At the center of Kauffman’s wonderful debut, a novel told in stories, is Tracy, who first appears as a 10-year-old visiting her father, living on disability near Lake Michigan, and then at 13 as the neighborhood bad girl in a story about a sleepover. Two nearly perfect stories feature Tracy as an adult: one in which she interrupts her cousin’s moment of intimacy with his girlfriend at an Embassy Suites, and another in which Tracy, now a restaurant hostess, begins an on-and-off relationship with a younger coworker named Greenie. Readers are also introduced to other characters that circle her in and around Buffalo, N.Y., including alcoholic Jim; his troubled son, Charlie; and Jim’s ex-wife, Laura. Greenie himself gets his own story as he leaves Tracy behind for an ill-fated job in New Jersey, culminating in a memorable moment atop a Ferris wheel. Watching how these characters intersect is incredibly satisfying. In clear and vivid prose, Kauffman potently depicts lonely and isolated lives, marked by rash decisions made in the hope of finding connection. By the end of the novel, the pieces of the puzzle that is Tracy’s life fit together, her disappointments as much a part of her as her small victories, resulting in an undeniably moving and emotionally true portrayal of the kitchen sink of human experience.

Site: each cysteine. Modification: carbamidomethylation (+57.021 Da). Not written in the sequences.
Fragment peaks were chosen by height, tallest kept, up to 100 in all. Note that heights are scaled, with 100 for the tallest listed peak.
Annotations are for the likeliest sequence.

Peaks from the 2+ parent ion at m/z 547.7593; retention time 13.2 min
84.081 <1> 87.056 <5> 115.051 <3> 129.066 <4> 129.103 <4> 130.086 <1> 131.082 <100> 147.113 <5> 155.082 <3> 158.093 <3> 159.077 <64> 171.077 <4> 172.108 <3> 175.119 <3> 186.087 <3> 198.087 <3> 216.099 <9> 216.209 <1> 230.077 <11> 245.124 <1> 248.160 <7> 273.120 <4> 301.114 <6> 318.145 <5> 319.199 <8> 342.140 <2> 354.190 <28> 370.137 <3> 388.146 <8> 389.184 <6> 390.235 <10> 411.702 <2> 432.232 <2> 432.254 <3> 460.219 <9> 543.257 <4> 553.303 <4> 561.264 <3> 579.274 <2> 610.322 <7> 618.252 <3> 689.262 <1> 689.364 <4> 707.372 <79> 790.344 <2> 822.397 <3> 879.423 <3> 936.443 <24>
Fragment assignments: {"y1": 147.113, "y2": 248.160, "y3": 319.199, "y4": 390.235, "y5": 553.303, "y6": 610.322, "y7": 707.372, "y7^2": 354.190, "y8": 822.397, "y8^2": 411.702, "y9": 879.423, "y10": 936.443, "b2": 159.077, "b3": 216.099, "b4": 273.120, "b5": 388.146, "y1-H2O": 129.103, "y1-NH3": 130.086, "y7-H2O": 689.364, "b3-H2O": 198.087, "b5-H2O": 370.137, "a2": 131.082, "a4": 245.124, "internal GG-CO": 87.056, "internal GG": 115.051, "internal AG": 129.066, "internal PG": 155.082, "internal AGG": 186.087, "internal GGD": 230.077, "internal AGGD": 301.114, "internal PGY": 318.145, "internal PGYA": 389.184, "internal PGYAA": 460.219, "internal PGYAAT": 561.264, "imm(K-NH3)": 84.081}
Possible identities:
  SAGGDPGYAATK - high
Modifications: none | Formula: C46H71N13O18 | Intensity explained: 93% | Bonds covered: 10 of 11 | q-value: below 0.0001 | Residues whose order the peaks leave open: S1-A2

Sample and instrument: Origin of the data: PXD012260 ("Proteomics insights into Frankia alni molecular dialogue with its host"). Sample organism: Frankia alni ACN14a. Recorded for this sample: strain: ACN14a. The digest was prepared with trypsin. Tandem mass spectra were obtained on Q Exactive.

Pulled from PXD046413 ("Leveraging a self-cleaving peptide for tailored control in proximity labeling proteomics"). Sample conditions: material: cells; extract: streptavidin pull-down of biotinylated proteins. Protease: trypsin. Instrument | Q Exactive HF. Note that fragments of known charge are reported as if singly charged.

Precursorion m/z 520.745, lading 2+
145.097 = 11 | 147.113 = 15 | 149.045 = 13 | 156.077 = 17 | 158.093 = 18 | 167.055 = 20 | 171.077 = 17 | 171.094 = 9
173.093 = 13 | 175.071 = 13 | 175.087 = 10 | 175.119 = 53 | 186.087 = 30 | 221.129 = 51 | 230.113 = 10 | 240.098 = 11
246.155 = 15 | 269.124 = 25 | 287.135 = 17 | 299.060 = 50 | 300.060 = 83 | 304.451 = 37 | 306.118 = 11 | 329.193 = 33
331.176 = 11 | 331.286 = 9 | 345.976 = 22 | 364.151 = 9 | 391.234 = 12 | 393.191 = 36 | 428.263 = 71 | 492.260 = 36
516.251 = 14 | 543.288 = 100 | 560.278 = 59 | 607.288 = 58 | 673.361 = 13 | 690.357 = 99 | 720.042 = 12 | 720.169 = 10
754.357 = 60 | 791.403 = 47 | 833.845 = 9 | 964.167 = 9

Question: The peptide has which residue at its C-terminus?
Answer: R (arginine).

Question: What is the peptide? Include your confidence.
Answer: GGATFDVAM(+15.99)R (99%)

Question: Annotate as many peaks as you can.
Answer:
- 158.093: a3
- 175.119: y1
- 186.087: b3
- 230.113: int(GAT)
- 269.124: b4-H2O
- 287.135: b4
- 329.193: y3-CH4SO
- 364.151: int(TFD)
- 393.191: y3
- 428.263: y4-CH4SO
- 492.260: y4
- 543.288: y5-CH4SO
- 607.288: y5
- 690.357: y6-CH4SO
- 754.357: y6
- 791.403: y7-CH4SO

Läckberg, Sweden’s bestselling “queen of crime,” explores near-unspeakable grief in her stunning seventh novel set in the town of Fjällbacka (after 2015’s The Drowning). Several mothers suffer in body and soul after losing their sons, in contrast to the happiness that detective Patrik Hedström and his wife, Erica, a true-crime writer, enjoy with their twin infant boys. Patrik is investigating the murder of Mats Sverin, the town’s finance officer, who was involved with the restoration of a dilapidated old luxury hotel as a ritzy spa, a man many people liked but no one really knew. With her trademark impeccable psychological insight, Läckberg intertwines subplots that personalize the devastation wreaked by Sweden’s drug trade, its biker culture, and its far too prevalent domestic abuse. Ghostly shadows from this searing entry will surely linger long in the reader’s imagination.